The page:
“To all Georgians celebrating Easter this weekend, I am pleading with you not to attend any services in person,” Kemp said in a statement released by his office. “If you attend worship services in person, you risk exposure to coronavirus — potentially endangering your life, the lives of your neighbors and your loved ones.”
The governor’s decision not to interfere with religious services underscored Georgia’s complicated response to the coronavirus pandemic.
Kemp lagged behind most other governors in ordering residents to stay home during the outbreak. When he did issue a shelter-at-home mandate, now in force through April 30, he allowed beaches, parks, golf courses, many businesses — and, implicitly, churches — to remain open if they practiced social distancing.
Public health experts have questioned whether exceptions to the lockdown could undermine its effectiveness.
In fact, as President Donald Trump said Friday that “we are near the peak” of the virus’ impact on the nation, Georgia was still confirming additional coronavirus diagnoses and deaths.
Almost 1,000 new cases were confirmed Friday by the state Department of Public Health. In all, close to 12,000 Georgians have tested positive for COVID-19, the disease caused by the coronavirus.
Deaths attributed to the virus increased Friday to 425, compared to 412 on Thursday.
More than 5,000 new diagnoses and more than 200 deaths have been confirmed just since Sunday.
New cases continue to emerge from places where people live in close quarters, from jails and prisons to nursing homes. Three men being held in immigration detention centers in South Georgia have tested positive for the virus, U.S. Immigration and Customs Enforcement confirmed Friday. They are among 50 ICE detainees across the country diagnosed with COVID-19.
The men are being isolated from others in the detention centers, in Lumpkin and Ocilla. Immigration rights activists have called on ICE to free vulnerable detainees during the pandemic.
» COMPLETE COVERAGE: CORONAVIRUS IN GEORGIA
Church gatherings, where intimate contact is not unusual, have been identified as the incubators for coronavirus outbreaks in Cartersville and in the Albany area. At least four members of Cartersville’s Church at Liberty Square have died from the virus, which has sickened at least 15 others. A funeral at an Albany church introduced the virus into Dougherty County, where at least 68 people have died, more than in any other Georgia county.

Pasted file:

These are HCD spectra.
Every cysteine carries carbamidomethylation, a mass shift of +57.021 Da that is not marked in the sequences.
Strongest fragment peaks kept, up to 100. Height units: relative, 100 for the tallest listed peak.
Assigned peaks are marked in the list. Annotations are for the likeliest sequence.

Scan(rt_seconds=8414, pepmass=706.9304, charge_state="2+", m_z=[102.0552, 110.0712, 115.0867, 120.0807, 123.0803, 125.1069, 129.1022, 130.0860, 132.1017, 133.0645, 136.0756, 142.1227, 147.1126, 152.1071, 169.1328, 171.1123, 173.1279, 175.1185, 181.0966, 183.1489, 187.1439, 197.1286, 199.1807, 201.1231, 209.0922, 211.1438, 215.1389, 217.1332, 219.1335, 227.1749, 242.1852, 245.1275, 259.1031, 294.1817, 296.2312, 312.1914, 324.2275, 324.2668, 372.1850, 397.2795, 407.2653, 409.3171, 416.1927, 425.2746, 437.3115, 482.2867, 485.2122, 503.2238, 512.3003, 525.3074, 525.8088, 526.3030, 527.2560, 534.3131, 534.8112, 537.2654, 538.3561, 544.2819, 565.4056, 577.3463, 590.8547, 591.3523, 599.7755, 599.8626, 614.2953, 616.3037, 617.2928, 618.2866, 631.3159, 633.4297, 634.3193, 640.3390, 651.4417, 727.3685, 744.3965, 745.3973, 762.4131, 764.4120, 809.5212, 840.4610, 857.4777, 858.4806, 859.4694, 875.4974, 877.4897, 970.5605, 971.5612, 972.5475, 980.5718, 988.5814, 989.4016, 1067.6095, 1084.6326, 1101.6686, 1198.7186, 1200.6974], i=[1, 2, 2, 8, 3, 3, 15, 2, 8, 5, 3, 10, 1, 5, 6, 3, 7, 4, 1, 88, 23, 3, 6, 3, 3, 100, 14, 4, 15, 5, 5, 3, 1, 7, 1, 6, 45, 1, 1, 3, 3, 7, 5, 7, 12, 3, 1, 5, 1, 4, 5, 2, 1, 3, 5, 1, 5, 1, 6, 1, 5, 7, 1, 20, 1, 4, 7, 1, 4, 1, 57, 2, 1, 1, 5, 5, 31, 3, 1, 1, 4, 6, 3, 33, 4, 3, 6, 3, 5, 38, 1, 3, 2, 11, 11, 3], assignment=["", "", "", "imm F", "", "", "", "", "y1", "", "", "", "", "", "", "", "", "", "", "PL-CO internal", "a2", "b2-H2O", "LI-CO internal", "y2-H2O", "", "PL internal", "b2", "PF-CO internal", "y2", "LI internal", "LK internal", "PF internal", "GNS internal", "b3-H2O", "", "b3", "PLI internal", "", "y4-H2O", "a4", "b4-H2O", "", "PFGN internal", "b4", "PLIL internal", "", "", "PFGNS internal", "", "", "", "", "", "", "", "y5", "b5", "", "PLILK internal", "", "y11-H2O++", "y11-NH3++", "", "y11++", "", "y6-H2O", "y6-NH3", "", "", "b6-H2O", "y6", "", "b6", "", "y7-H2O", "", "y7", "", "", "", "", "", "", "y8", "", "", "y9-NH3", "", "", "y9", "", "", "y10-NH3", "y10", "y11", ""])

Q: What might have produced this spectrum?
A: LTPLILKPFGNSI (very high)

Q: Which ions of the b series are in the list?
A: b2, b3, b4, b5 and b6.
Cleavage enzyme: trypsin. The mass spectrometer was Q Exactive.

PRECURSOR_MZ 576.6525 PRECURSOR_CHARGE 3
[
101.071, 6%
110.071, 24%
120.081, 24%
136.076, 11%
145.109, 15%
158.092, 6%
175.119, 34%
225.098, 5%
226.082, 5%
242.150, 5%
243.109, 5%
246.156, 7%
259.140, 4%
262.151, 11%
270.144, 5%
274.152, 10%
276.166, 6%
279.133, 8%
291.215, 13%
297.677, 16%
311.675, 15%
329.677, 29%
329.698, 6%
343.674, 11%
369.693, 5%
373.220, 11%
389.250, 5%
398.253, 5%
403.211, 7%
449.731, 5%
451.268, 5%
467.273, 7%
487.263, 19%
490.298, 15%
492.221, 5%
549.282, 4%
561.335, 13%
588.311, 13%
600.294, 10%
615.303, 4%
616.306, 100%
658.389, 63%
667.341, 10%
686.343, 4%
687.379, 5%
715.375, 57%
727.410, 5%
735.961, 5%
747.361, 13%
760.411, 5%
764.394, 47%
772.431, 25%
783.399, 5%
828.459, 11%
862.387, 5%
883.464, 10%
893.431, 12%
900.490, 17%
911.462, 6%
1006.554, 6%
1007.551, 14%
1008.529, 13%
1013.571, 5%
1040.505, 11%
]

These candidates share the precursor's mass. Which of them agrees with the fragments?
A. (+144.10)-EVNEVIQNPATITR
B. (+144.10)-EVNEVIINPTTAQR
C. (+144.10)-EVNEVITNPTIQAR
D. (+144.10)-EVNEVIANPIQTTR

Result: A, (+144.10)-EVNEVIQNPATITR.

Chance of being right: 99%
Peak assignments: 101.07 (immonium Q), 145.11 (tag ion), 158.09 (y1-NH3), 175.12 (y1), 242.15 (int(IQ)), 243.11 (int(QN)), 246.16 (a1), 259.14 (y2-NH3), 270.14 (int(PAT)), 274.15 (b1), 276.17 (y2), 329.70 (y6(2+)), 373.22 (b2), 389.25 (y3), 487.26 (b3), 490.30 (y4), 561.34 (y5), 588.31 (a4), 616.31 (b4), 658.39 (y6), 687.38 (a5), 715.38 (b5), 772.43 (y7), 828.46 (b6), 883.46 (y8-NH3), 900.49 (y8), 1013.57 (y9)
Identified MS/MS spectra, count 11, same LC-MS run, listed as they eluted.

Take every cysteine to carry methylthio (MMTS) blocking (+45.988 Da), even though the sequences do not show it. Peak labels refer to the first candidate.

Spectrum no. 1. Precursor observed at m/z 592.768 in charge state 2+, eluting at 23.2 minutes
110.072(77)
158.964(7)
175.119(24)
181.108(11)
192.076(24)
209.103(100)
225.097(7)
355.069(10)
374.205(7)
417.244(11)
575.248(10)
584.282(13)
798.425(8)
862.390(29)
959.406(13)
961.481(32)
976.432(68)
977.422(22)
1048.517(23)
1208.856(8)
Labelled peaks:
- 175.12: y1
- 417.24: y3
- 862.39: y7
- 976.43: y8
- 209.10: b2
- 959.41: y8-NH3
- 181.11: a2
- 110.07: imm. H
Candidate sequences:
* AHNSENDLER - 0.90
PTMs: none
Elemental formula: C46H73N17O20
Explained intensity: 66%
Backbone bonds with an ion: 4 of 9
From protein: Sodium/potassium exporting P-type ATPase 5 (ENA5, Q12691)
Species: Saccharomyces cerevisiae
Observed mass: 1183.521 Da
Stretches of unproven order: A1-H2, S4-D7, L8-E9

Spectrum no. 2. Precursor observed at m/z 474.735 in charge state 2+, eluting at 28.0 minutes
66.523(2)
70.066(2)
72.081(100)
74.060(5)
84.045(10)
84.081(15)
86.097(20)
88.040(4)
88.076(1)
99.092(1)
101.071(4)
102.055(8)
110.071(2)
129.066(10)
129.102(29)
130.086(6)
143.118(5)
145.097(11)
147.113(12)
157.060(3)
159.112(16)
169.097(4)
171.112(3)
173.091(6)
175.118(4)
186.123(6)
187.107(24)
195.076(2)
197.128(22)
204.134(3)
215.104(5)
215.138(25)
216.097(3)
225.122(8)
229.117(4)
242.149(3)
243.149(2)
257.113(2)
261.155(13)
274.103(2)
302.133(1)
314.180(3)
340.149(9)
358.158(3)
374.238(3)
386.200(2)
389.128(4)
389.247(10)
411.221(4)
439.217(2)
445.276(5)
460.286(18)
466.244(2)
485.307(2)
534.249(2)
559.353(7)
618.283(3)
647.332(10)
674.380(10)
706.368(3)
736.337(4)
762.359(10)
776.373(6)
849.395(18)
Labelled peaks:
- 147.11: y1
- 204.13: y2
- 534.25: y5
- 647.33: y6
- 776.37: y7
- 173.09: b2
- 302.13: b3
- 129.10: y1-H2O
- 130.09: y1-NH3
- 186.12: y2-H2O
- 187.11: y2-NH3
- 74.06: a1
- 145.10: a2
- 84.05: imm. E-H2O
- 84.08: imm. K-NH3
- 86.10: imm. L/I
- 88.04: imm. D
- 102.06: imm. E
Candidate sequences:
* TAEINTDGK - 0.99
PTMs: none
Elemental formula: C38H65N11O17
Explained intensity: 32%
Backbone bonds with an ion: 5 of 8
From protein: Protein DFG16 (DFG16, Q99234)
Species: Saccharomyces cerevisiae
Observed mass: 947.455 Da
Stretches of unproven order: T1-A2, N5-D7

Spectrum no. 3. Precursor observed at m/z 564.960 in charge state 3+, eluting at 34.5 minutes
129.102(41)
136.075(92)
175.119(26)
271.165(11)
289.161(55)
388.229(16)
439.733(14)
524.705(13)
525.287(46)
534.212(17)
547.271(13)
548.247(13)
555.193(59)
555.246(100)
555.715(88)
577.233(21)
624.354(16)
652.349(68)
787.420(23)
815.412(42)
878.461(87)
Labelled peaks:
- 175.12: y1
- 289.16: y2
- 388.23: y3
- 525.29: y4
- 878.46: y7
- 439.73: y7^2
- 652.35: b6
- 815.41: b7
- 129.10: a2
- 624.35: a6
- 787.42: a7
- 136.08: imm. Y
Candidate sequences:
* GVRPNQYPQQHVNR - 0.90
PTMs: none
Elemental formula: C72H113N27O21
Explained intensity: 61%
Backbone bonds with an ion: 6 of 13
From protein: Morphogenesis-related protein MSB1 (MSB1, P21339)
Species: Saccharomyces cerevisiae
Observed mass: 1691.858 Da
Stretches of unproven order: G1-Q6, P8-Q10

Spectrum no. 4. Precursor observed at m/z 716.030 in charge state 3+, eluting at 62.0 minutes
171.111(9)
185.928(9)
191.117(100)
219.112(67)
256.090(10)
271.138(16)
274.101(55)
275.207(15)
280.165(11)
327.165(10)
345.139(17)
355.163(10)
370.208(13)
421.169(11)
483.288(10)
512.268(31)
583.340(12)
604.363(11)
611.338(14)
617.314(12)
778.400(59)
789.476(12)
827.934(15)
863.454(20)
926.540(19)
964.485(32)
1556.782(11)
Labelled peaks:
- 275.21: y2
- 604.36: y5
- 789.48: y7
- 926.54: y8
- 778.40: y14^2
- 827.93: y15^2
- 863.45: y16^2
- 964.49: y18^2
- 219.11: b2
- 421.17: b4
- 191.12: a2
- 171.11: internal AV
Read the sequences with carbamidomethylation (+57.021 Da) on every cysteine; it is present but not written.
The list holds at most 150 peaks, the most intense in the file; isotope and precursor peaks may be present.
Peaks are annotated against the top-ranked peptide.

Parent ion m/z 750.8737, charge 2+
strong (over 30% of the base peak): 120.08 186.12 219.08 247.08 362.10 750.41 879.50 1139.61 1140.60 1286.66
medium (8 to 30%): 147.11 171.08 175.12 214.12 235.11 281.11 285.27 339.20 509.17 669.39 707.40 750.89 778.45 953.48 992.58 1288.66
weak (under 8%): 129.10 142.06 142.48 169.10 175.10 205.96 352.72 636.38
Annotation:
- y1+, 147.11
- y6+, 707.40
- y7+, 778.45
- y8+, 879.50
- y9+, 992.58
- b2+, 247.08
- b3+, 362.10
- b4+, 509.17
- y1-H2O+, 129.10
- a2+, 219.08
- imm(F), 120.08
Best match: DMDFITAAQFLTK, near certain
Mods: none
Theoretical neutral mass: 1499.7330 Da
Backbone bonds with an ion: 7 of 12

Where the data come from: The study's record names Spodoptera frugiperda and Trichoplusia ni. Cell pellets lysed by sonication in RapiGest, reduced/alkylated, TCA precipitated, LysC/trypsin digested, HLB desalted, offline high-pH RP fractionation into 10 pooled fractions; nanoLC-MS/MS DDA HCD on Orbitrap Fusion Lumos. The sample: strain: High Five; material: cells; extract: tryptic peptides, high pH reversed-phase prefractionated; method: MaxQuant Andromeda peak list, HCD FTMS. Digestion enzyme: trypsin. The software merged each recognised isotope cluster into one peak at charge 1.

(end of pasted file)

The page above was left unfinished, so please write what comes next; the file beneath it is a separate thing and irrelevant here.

Many states did not exempt such services from activities that were suspended to contain the virus. And Kemp had said Wednesday that he would issue new guidance to churches this week, as three major religions prepared for their most sacred celebrations of the year: Easter for Christians, Passover for Jews, and Ramadan for Muslims.
But Kemp, an Episcopalian who often speaks of his religious faith in official settings, has publicly struggled with imposing a lockdown on church services.
“I have a strong belief that now, more than ever, our people need their faith leaders,” Kemp said during a video conference with Baptist pastors on April 4.
An emergency declaration that Kemp signed last month gave officials the authority to shut down gatherings, including church services, that didn’t follow social distancing guidelines. But Kemp told the pastors they could still hold services if they kept worshippers at least 6 feet apart. He suggested they might not suffer consequences if they didn’t.
“It is not my goal to run around and write tickets to a bunch of pastors,” Kemp said.
Last Sunday, two days after Kemp spoke to the pastors, state troopers issued citations for reckless conduct at just one house of worship, the Church of God the Bibleway in Statesboro. Video of the service showed an awkward scene in which troopers interrupted the pastor, who declined to disburse his congregation. Church leaders say they will congregate again on Easter, setting up a potential clash with police.
Many denominations, however, have instructed churches to hold services only online. Others have conducted drive-in services, in which churchgoers are told to remain in their cars in the church parking lots. But last week, law enforcement agencies received reports that many people at those services did not follow social distancing guidelines, allowing children to play and greeting one another with hugs and handshakes.
Few if any of the state’s 3,600 Baptist churches will worship in their sanctuaries on Sunday, Mike Griffin, a spokesman for the Georgia Baptist Mission Board, said Friday.
“Georgia Baptists have been very comfortable with the governor’s orders,” Griffin said. “He has struck a balance between religious liberty and public health and safety.”
Still, it will be an Easter like no other, with members of close-knit church communities celebrating in isolation.
“We’re disappointed we don’t get to come together,” Griffin said. “But we recognize that, Lord willing, this is a very temporary situation.”